on unconditional ness and the cancer of sovereignty ness

As he explains in Of Hospitality: … absolute hospitality requires that I open up my home and that I give not only to the foreigner (provided with a family name, with the social status of being a foreigner, etc.), but to the absolute, unknown, anonymous other, and that I give place to them, that I let them come, that I let them arrive, and take place in the place I offer them, without asking of them either reciprocity (entering into a pact) or even their names. t

the cancer of reciprocity ness

Derrida reminds us that, even though hospitality begins with the question that someone addresses to the person that comes (something that appears very human and occasionally expresses love: “tell me your name, what should I call you, I who am call ing on you, I who want to call you by your name?”),8 nevertheless, the foreigner, according to the laws of conditional hospitality, is somebody to whom, in order to receive him or her, someone begins by placing the question about his or her name: he or she ordains him or her to declare his or her identity and to give guarantees about it.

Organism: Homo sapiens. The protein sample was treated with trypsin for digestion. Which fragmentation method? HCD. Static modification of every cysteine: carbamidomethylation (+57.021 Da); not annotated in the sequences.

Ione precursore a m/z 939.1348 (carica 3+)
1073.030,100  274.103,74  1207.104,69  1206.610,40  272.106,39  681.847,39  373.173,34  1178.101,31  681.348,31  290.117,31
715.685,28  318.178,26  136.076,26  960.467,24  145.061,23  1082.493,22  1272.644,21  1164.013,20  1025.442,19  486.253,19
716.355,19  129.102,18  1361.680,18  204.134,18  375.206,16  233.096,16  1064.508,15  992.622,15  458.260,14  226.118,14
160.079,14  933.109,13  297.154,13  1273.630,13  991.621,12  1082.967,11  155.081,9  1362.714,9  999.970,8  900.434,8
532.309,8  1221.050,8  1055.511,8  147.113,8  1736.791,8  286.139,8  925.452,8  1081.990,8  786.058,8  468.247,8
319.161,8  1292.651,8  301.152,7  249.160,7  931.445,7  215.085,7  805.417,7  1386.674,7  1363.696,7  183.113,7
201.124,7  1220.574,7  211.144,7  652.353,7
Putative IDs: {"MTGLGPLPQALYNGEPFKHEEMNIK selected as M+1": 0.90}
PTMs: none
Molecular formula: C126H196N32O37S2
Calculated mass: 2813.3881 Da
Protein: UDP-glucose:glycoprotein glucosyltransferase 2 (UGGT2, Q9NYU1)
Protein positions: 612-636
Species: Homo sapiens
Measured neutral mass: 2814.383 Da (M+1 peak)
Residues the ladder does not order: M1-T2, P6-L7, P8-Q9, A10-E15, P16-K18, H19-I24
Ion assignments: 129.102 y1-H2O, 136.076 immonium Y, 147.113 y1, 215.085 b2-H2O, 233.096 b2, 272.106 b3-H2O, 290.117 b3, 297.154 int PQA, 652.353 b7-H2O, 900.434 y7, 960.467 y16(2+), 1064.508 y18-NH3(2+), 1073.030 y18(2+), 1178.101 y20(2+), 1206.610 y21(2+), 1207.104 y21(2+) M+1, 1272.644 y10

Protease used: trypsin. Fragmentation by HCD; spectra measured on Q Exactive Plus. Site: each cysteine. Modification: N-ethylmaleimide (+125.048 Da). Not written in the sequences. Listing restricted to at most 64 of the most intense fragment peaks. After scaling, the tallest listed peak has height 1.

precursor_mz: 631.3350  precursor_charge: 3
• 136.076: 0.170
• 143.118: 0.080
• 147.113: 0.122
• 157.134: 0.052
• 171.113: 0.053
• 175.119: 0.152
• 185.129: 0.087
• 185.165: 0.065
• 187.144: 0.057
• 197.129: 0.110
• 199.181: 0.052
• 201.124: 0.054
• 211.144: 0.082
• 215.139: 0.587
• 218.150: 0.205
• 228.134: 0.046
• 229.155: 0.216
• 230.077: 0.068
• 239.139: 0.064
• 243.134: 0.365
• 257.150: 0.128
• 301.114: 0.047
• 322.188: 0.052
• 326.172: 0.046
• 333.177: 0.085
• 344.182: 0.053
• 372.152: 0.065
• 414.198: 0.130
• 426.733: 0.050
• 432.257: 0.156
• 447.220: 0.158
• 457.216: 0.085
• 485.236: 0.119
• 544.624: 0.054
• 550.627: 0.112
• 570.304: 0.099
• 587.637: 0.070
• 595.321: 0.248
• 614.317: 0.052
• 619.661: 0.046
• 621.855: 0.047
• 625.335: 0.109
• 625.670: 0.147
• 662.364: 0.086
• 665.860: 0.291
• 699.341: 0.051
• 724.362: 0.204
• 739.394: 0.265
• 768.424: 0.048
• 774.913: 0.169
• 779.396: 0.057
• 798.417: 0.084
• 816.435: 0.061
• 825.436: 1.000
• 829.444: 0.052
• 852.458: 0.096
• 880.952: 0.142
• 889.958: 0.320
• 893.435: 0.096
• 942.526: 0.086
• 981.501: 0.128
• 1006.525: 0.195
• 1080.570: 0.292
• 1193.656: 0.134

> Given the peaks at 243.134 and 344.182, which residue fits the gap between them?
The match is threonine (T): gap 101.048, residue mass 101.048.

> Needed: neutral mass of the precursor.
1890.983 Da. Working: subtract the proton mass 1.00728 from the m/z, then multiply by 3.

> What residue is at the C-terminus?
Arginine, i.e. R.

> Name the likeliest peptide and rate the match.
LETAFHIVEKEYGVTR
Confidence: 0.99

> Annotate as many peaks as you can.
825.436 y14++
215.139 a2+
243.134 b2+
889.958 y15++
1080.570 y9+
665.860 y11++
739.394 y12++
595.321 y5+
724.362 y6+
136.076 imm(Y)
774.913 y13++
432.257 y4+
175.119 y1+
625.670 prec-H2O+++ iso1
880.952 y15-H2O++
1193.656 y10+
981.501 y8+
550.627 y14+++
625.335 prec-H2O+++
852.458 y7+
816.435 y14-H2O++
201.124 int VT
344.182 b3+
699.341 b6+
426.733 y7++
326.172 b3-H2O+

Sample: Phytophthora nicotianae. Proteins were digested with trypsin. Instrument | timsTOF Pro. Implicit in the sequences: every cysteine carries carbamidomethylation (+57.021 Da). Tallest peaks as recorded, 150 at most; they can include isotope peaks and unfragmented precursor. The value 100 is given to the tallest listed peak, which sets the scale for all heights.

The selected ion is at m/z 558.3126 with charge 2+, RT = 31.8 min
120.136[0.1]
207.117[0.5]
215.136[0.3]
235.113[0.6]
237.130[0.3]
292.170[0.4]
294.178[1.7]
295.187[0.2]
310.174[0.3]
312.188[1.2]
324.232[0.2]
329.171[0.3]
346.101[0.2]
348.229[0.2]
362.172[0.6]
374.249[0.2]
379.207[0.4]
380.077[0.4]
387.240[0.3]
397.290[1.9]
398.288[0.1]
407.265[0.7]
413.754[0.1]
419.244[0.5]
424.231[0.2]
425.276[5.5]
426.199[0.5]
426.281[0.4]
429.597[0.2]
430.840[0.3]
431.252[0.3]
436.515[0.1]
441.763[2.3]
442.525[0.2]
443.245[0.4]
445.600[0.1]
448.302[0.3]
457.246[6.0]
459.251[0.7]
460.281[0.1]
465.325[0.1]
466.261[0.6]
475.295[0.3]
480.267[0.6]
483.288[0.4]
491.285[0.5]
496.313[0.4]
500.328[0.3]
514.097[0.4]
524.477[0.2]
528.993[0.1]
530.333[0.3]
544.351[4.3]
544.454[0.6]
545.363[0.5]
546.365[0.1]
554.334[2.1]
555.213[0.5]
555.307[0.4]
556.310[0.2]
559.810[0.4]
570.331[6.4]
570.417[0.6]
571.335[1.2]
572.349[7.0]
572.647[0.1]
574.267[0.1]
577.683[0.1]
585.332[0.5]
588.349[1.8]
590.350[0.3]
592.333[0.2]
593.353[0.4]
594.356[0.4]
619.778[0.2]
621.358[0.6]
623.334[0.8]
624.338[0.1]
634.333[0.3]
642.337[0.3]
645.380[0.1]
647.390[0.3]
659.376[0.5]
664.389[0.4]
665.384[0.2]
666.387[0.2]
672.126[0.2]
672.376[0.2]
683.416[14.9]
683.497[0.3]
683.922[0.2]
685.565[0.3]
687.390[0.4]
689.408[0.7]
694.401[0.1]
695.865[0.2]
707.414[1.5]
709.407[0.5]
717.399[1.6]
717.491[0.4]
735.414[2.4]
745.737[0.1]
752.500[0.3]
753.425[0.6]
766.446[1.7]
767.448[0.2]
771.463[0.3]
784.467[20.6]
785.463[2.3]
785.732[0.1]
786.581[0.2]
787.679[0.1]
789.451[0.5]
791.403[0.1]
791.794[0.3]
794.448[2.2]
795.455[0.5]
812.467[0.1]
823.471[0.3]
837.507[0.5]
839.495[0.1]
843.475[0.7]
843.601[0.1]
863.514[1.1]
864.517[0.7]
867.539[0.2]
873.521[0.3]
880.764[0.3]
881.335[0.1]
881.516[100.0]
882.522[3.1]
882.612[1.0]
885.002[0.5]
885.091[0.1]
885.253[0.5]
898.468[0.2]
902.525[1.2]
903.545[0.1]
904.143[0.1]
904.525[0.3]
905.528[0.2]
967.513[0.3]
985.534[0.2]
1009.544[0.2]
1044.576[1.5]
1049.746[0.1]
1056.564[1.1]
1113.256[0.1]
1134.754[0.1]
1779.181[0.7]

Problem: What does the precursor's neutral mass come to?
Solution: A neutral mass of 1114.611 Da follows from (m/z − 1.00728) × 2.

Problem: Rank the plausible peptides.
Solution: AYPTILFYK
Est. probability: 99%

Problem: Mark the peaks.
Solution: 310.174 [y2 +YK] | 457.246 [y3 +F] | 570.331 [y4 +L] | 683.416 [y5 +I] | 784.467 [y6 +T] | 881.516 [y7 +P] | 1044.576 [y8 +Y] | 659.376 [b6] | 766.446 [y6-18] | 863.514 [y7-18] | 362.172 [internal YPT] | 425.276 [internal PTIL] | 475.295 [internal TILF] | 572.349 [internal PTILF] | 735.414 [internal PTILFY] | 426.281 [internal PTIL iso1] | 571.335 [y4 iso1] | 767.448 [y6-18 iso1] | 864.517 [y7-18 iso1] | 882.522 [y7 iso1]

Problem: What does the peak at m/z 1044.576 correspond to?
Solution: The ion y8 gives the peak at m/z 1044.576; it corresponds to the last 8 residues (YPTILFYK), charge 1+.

guarantees.. validation as cancerous

To ask, however – to learn who the other is, to ask for the other to be identified before I accept or reject my obligation to welcome him or her – means to render my moral obligation conditional on me and my knowledge of the other. Hospitality, nevertheless, in order to be “real,” “true” hospitality, should not discriminate. It should be open to indiscriminate otherness even if it risks always opening the door to its own undoing. In this sense, “pure” hospitality is a risk, .. t.. because we cannot determine who will be our guest or how he or she will behave as a guest.